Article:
HLA-B27 is recommended as the only test for a first episode of acute unilateral anterior uveitis. Additional investigations should be considered for recurrent uveitis, bilateral uveitis or granulomatous inflammation. HLA-B27, CBC, ACE, liver function tests, syphilis screen, tuberculin skin test and/or Interferon-gamma release assay and chest radiograph are all helpful in evaluating spondyloarthropathy, sarcoidosis, syphilis and tuberculosis as initial investigations (6). Around 30–45 percent of anterior uveitis is associated with systemic disease, commonly the seronegative spondyloarthropathies, sarcoidosis, and syphilis (1, 2). ANA and rheumatoid factor are therefore unnecessary investigations for adult anterior uveitis.
4. Patients with uveitis should be closely monitored
The approach to therapy will vary depending on the etiology (infectious or non-infectious) and patients should be followed weekly or more frequently in the acute phase to ensure response to treatment. Topical steroids should start to be tapered only when anterior chamber cells have completely resolved. Chronic uveitis, requiring topical, periocular or intravitreal steroid therapy, results in the often-seen complications of cataract and glaucoma. A low threshold for advancing therapy in glaucoma, and treating elevated intraocular pressures with surgery over laser, mean that the best care for patients with uveitis and glaucoma is a co-managed approach and in consultation with a glaucoma specialist. If prednisone at high doses is used to treat ocular inflammation, patients should be informed about side effects on bone density and the rare but serious side effect of osteonecrosis. Use of prednisone at high doses for any duration should be managed with family physicians, rheumatologists or other specialists for monitoring of bone density and supplemental calcium and vitamin D prescribed to prevent osteoporosis and reduce fracture risk.
5. Consider Masquerade syndromes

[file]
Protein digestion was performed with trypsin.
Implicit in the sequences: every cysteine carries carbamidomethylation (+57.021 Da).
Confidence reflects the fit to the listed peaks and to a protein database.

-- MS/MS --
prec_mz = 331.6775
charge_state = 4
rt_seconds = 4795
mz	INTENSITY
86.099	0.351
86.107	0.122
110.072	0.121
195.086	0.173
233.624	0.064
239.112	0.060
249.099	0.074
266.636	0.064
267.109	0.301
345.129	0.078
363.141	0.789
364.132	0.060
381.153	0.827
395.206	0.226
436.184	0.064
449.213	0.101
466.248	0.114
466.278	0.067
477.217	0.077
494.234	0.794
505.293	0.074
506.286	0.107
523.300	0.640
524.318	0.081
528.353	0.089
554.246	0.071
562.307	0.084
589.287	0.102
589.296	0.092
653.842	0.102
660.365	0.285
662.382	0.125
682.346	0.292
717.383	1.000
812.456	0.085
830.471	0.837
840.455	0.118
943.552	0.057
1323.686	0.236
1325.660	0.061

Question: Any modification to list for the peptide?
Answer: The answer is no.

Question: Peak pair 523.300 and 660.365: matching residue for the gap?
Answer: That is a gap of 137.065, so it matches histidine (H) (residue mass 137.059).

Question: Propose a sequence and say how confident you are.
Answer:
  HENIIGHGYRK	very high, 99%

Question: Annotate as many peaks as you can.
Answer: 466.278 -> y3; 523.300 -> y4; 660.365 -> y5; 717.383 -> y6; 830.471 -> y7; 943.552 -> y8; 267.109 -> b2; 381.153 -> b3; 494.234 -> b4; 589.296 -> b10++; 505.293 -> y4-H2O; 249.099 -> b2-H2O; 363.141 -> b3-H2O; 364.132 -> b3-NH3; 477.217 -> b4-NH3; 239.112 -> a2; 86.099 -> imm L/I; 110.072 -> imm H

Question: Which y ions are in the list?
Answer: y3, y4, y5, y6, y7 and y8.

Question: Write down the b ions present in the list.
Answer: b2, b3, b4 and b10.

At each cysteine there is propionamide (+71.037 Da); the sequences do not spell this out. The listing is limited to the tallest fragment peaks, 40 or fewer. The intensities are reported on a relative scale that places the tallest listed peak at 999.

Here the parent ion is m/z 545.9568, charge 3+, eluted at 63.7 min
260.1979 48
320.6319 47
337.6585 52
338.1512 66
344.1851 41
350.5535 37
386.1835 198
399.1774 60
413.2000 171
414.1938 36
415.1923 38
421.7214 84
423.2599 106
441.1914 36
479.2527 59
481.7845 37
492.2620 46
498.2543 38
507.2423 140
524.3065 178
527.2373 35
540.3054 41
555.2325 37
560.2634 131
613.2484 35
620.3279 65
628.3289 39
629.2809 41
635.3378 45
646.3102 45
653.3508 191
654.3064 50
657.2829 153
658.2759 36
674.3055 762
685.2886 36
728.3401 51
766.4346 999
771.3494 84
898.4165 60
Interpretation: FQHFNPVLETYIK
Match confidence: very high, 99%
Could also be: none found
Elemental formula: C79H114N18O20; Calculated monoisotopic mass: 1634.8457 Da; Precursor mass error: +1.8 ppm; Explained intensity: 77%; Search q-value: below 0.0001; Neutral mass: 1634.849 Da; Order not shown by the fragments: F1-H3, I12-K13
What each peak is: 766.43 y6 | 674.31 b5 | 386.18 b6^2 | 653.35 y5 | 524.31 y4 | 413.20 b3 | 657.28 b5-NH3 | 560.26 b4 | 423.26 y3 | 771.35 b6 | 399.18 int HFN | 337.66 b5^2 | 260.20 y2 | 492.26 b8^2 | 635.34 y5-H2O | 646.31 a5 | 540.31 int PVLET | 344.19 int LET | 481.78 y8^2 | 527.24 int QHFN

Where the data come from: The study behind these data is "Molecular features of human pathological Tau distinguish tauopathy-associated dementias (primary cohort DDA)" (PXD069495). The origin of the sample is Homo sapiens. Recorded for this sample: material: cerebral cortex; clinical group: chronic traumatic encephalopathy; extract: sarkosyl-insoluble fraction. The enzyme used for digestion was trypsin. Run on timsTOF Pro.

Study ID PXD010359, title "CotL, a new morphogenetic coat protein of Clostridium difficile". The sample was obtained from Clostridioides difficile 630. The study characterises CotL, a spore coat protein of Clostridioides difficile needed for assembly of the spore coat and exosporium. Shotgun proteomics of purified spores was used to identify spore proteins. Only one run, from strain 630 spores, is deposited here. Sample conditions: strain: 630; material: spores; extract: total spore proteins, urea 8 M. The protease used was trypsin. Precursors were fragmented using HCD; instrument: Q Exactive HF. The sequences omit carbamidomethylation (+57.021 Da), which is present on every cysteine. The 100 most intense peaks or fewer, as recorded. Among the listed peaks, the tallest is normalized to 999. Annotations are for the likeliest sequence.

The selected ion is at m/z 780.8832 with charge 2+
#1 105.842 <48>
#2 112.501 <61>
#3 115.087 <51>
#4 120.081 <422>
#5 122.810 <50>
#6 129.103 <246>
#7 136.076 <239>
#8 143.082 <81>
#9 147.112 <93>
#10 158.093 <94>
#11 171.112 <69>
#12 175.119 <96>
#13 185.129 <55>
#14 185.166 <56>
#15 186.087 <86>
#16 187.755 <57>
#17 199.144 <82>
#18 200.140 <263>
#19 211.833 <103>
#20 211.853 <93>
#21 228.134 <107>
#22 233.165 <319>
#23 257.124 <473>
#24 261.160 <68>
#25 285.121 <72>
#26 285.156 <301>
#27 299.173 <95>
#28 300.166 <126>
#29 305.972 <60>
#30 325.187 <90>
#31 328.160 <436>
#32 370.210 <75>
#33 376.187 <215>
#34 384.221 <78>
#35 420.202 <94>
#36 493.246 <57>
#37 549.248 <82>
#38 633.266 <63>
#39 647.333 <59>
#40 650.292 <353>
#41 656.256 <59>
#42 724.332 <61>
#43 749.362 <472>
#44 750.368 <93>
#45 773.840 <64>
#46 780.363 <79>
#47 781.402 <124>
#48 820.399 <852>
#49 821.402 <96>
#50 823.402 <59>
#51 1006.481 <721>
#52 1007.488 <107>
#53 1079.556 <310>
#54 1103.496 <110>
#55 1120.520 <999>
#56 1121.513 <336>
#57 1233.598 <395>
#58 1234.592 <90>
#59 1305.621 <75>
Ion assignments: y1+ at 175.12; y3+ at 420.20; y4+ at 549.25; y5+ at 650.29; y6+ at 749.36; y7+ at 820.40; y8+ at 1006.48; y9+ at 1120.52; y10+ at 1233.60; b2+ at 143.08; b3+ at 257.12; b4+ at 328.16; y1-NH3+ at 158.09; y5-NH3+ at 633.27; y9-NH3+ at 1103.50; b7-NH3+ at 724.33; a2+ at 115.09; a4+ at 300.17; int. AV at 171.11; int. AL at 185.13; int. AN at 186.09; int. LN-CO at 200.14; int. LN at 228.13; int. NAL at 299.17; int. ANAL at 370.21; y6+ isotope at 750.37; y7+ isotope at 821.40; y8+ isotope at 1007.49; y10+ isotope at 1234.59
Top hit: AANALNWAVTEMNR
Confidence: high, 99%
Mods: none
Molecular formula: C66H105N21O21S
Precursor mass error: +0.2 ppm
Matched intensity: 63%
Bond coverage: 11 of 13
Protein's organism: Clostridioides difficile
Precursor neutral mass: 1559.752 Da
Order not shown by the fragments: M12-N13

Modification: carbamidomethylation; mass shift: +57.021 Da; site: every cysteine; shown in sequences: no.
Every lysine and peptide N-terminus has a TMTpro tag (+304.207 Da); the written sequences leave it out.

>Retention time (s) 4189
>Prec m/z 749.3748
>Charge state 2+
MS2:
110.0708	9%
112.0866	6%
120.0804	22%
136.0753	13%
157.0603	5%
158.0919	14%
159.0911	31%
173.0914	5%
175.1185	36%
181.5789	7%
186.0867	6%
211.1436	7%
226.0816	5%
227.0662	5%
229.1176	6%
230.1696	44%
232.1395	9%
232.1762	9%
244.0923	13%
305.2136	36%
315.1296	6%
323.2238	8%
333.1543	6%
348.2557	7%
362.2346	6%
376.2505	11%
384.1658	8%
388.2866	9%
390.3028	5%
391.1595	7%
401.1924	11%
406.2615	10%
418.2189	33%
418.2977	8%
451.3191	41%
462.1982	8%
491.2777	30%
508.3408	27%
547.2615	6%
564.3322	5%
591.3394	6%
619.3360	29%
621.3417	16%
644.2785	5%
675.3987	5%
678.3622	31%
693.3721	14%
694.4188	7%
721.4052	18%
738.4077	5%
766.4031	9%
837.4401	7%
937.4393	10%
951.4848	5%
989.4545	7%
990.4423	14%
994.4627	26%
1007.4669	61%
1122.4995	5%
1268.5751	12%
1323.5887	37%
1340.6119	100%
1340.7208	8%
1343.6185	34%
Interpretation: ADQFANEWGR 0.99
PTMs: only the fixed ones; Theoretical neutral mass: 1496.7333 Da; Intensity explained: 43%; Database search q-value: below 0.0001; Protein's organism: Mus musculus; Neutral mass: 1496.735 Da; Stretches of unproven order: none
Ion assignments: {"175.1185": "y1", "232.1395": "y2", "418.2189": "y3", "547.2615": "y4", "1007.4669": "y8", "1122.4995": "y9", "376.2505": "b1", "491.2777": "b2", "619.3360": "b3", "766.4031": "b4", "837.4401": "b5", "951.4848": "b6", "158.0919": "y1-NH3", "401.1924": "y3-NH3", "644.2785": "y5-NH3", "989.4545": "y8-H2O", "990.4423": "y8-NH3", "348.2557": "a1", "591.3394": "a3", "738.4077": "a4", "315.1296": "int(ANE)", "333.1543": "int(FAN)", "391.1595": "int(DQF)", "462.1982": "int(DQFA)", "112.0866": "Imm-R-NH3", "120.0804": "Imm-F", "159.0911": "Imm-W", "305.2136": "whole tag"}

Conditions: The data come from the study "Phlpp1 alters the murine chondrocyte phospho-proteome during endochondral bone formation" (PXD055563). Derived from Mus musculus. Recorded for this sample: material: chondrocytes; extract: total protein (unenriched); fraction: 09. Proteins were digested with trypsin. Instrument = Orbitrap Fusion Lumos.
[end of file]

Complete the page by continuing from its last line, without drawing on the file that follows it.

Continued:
The first step in diagnosing anterior uveitis is ruling out posterior segment disease. A thorough and attentive dilated fundus examination is important to identify posterior segment pathology as a cause of anterior chamber inflammation. For example, focal chorioretinitis from Toxoplasma gondii could present as an acute anterior uveitis with a painful red eye and anterior chamber inflammation. Neoplastic cells mimic intraocular inflammation as well. Primary intraocular or CNS lymphoma should be suspected in patients over the age of 50 with vitritis. The inflammation may be initially responsive to periocular steroid injections or intravitreal steroid implants, but then poorly responsive to repeat treatments or oral corticosteroid therapy (7). Other uveitis masquerades are chronic retinal detachment, multiple intraocular surgeries, such as tube shunts and cyclodestructive therapy, retinitis pigmentosa, and intraocular foreign bodies.
Uveitis can be challenging to treat, both for comprehensive ophthalmologists and uveitis specialists. The keys to uveitis management include: a thorough slit lamp examination, appropriate work-up and investigations, close monitoring of patients on treatment, and knowing when to consider other diagnoses. Following these five simple, but essential, clinical pearls can provide an approach to the diagnosis and management of uveitis and other ocular inflammatory conditions.